Backyard Monarch Project: A Year Later

Photo of a female monarch laying eggs.
A female monarch laying eggs

I am so behind on planned posts! I have a piece of digital artwork featuring the western tiger Swallowtail butterfly that I want to include in a post that discusses the Swallowtail in some detail, but I am only about halfway through the layers that I am using to create a composite image.

So, I decided to post an update on a project I started about a year ago, something that I could knock out with a smaller time investment, an update on my backyard milkweed and monarchs project.

In this post from July 8, 2016, I documented the first appearance of a monarch butterfly in our yard. She showed up a few months after I planted some  Narrowleaf milkweed (Asclepias fascicularis), a native in our area that is currently in bloom in places along the Albertson Fire Road and on some of the single track trails in the area. I should point out that the milkweed appears to be competing for space, moisture and pollinators with the non-native mustard plants that turn the hills a glorious yellow in the spring. I have taken to pulling out encroaching mustard plants during my hikes, but only when there are no mountain bikers or hikers around because most people will not understand what I am doing–it looks like I am destroying nature instead of trying to give the Narrowleaf a better chance to fight against what is, in the Santa Monica Mountains, an invasive weed. Certainly during my first spring here, I had no idea that the plant that made the hills so yellow in the spring and attracted nesting Red-winged Blackbirds in quantities up on the Autumn Ridge trail was a problem for native plants.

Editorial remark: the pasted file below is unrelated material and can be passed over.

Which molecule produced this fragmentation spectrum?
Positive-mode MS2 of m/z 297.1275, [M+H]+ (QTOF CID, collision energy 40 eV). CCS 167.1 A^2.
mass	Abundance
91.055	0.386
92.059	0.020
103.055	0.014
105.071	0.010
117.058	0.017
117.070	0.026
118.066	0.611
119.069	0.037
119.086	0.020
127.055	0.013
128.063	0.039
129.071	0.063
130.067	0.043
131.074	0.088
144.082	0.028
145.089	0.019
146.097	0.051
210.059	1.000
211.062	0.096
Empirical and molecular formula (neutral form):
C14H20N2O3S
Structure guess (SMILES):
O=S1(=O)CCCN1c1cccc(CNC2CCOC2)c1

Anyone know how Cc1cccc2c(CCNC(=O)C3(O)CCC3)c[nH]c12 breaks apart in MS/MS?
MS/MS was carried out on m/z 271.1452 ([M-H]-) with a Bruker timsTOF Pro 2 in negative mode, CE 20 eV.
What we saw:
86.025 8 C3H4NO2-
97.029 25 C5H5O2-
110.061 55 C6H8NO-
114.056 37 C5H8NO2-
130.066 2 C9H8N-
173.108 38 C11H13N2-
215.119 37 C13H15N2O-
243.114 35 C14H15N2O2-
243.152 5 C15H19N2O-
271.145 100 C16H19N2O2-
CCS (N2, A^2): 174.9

Now, on to the actual update. Most of the Narrowleaf species planted last year in our yard have returned, but they remain small and it is not clear whether they will thrive. Even the tallest among them cannot sustain the voracious appetite of one caterpillar through five instars. From what I have observed on the mountain trails, it can take a few years for the Narrowleaf to establish itself to the point where it becomes a robust and tough plant that can grow tall and produce many leaves and flowers.

In the meantime, I continue to cultivate a fast-growing, non-native that is not invasive: Asclepius physocarpa aka Balloon Plant or Family Jewels. This spring six monarchs have already reached maturity on these plants. Here is a member of the two or three caterpillar generations currently developing on the plants.

Photo of a Monarch caterpillar "buzz-sawing" its way through an Asclepias physocarpa milkweed leaf.
A Monarch caterpillar “buzz-sawing” its way through an Asclepias physocarpa milkweed leaf

This morning a female visitor added a new generation.

Many, many eggs to lay before she rests
Many, many eggs to lay before she rests











In closing, something native but completely different, now blooming in our front yard: the fragrant Salvia clevelandii.


By S. Felton

S. Felton is a writer, photographer and amateur naturalist.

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